I started going to Comic-Con when I was a kid with my dad. Back then, the convention only occupied half of its current space in the convention hall and there was no Hall H or Ballroom 20. We were able to walk into any panel room without queueing and at the risk of sounding cliche (which itself is ironic), the convention floor was filled with comic books, toys, and memorabilia – not studio booths.
There are many articles each year decrying the change in Comic-Con. This isn’t one of them. It has changed. In some ways for the better; it has become almost like a four day festival for the world’s nerd population. In some ways for the worst; the convention sells too many tickets and even those are nearly impossible to get. Fortunately, for those craving a more accessible convention, there are smaller alternatives to Comic-Con popping up around the U.S. In Los Angeles, Stan Lee’s Comikaze comes closest to what Comic-Con used to be like.
For those who are shut out of Comic-Con, but still want to participate in the nerd experience, the nice thing is that there are now a ton of offsite options. This year, rather than push my way through the crowded exhibit hall, I stuck to press rooms and outside activities. With limited time, I was only able to experience a small portion of what there is to do outside Comic-Con. A couple of things stand out, though, that I wanted to share.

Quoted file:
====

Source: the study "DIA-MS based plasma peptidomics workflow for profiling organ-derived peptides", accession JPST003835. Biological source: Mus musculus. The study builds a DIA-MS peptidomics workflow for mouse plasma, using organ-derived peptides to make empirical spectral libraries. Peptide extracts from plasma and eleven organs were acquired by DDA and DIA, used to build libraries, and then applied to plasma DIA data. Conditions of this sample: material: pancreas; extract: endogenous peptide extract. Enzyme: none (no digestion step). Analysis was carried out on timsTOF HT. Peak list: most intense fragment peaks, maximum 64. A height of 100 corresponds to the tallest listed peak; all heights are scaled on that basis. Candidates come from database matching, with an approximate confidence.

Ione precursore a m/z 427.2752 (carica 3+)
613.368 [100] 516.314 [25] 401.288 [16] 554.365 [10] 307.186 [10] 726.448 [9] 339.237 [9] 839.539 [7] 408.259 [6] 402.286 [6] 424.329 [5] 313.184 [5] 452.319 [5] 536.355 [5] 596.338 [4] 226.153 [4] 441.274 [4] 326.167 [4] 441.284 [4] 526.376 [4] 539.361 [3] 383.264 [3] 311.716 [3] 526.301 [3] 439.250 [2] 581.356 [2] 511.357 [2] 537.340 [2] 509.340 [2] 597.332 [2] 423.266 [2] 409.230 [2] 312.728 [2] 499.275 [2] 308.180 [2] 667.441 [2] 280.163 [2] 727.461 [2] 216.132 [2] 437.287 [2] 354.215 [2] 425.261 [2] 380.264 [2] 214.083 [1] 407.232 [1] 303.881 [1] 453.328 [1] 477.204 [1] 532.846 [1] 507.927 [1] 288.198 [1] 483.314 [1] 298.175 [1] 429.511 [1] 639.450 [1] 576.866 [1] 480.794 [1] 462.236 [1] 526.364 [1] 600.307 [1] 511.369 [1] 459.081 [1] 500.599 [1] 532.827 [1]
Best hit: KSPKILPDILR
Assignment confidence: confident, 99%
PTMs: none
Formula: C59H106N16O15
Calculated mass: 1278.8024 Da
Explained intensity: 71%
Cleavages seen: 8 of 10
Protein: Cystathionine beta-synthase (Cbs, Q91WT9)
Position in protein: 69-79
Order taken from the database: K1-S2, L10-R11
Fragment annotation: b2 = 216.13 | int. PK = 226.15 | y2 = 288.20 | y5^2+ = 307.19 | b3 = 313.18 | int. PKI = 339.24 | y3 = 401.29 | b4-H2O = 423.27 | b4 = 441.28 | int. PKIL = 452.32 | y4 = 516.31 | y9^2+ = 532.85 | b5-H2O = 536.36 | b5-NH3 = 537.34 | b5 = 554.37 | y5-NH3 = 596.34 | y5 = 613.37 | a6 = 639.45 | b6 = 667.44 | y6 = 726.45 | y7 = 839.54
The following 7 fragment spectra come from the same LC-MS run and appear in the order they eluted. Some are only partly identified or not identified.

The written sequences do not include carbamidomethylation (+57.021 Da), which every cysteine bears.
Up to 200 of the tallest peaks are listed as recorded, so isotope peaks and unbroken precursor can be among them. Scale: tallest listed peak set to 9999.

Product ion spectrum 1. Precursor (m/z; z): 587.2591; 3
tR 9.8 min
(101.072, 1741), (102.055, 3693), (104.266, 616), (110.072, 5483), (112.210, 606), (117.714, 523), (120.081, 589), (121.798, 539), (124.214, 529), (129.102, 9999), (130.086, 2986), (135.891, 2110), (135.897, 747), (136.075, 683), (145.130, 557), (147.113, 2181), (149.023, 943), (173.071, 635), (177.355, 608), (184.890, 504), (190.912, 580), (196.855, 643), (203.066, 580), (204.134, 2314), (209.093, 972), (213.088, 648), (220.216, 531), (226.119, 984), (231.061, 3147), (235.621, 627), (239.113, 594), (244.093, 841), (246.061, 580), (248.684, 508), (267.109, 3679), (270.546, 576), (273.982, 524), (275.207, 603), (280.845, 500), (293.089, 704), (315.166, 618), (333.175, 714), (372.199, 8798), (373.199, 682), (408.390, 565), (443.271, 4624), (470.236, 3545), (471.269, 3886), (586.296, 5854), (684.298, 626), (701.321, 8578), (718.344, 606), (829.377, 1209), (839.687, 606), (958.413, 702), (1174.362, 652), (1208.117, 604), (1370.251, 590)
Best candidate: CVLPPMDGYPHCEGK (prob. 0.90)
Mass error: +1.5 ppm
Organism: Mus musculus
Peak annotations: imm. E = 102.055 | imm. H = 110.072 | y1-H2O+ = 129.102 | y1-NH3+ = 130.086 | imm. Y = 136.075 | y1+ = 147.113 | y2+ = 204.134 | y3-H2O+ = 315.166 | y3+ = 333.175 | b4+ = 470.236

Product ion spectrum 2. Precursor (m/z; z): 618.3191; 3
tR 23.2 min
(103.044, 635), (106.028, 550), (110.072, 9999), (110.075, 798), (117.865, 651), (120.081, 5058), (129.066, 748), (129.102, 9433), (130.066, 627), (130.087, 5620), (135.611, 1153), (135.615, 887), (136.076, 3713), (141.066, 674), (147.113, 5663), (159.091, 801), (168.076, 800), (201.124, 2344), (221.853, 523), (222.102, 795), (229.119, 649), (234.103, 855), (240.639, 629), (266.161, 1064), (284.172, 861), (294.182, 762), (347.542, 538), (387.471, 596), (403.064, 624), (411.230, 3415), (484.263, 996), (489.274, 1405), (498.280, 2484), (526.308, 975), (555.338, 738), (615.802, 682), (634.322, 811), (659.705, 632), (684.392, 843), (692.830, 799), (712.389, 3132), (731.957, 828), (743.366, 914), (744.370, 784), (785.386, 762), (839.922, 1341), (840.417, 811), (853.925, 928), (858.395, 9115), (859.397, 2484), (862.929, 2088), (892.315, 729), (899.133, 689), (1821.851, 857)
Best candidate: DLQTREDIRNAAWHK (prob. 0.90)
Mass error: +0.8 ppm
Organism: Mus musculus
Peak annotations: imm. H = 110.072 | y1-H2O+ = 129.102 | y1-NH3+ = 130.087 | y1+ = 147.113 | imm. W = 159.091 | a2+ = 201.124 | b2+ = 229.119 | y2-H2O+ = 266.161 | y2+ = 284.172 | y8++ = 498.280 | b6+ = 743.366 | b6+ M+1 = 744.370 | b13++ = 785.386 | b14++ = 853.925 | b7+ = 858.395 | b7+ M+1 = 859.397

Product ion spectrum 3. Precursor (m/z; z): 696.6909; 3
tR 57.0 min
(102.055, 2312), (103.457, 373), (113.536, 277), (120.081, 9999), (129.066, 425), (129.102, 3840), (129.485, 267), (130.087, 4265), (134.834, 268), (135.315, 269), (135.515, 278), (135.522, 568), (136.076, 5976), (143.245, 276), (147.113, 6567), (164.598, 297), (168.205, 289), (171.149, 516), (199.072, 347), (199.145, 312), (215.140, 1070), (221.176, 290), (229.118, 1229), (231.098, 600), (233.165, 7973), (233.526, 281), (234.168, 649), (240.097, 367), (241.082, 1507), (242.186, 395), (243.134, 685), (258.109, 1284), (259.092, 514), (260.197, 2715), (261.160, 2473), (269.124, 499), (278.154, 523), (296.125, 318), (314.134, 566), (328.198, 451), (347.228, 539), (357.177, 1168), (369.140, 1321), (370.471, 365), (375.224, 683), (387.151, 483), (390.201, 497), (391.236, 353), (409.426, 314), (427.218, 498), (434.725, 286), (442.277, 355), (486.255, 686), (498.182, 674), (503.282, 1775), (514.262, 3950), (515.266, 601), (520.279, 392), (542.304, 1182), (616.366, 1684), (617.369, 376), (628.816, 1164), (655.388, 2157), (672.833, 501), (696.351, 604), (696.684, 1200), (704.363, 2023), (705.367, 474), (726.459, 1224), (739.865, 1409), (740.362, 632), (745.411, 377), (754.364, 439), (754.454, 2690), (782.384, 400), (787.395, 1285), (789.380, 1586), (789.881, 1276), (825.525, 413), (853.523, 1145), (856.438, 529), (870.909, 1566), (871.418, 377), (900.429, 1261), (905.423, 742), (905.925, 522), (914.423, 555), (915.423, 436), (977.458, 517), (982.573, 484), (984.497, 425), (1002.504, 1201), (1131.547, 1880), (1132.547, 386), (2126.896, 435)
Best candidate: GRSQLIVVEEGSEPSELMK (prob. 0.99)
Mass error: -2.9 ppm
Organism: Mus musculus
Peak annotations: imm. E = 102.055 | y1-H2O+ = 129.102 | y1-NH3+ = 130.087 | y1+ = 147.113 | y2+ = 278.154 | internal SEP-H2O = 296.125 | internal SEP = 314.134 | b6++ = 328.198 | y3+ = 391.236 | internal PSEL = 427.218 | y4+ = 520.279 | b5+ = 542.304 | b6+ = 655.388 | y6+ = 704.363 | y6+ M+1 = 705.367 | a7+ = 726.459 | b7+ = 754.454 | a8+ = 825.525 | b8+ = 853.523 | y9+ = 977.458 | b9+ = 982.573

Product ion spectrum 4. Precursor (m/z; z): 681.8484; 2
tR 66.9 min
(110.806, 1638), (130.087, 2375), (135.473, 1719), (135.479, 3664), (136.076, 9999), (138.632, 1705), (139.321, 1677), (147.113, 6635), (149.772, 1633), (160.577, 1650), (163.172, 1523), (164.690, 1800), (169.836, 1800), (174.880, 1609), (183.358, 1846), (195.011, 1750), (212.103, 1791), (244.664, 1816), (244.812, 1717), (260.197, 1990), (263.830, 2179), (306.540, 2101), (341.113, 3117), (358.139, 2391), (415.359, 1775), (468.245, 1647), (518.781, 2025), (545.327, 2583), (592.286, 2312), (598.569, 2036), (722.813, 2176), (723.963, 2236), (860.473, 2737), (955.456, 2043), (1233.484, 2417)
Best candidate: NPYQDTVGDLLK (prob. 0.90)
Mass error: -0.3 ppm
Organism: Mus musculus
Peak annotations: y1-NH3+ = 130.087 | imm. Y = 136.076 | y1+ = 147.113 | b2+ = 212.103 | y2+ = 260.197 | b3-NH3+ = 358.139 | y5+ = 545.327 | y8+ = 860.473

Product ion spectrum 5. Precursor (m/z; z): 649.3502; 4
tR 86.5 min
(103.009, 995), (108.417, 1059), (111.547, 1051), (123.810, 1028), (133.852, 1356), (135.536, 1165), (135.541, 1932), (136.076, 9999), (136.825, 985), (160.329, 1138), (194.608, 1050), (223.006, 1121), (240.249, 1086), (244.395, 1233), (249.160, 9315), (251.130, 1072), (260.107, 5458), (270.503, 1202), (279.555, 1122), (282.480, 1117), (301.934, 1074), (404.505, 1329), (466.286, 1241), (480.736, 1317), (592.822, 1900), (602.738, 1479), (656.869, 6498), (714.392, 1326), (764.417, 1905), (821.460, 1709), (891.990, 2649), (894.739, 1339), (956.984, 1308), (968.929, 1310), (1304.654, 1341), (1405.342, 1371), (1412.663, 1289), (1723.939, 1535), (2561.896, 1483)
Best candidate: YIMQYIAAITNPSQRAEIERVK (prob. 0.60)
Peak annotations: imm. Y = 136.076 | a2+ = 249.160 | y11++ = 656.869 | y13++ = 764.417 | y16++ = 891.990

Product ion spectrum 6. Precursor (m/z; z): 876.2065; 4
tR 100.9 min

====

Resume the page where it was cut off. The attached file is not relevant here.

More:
The Complete Vikings Experience
Just as they did last year, History’s Vikings created a fun and elaborate Viking village across from the convention. There was an opportunity to meet the cast and shield maidens in training could receive Lagertha-inspired hair styles.
Zip Lines and Simpsons Delights
On the lawn between the convention center and the Hilton hotel, FOX set up an interactive zone that had a lot of fun options for families. In anticipation of its new show, Gotham, FOX created a mini skyline complete with a zip-line. They also had Simpsons carnival games and cotton candy inspired by Marge’s hair.
The Walking Dead Escape
This event is particularly good for families. Survivors run through Petco Park and try to evade the zombies. When I first heard about the event, I imagined that it was one big area with zombies milling about. But it’s not. It’s more like an obstacle course. You can hear people screaming as they try to evade the zombies. The course finishes in an area set up for costume contests and other activities. Here is a short clip of what the last leg of the course looks like to give you an idea.
Petco Park Interactive Zone
There were a variety of booths and events in the Interactive Zone, located in a parking lot across the street from Comic-Con. FOX brought a Sleepy Hollow Ocular experience, headless horsemen, and the cast and producers. George R.R. Martin and Norman Reedus made appearances at Mariott’s Courtyard @ Super Hero HQ. Adult Swim hosted numerous activities, including the Meat Wad Virtual Roller Coaster. There was even a Hello Kitty house where people could get their nails done.
The fact is Comic-Con is a completely different animal than it was in its earlier years and that is unlikely to change. If you’ve never had a chance to go to Comic-Con and have struggled to get tickets, you shouldn’t pass up the opportunity to at least head down to San Diego during this event. There will be plenty of events outside the convention to occupy your time. Costume optional.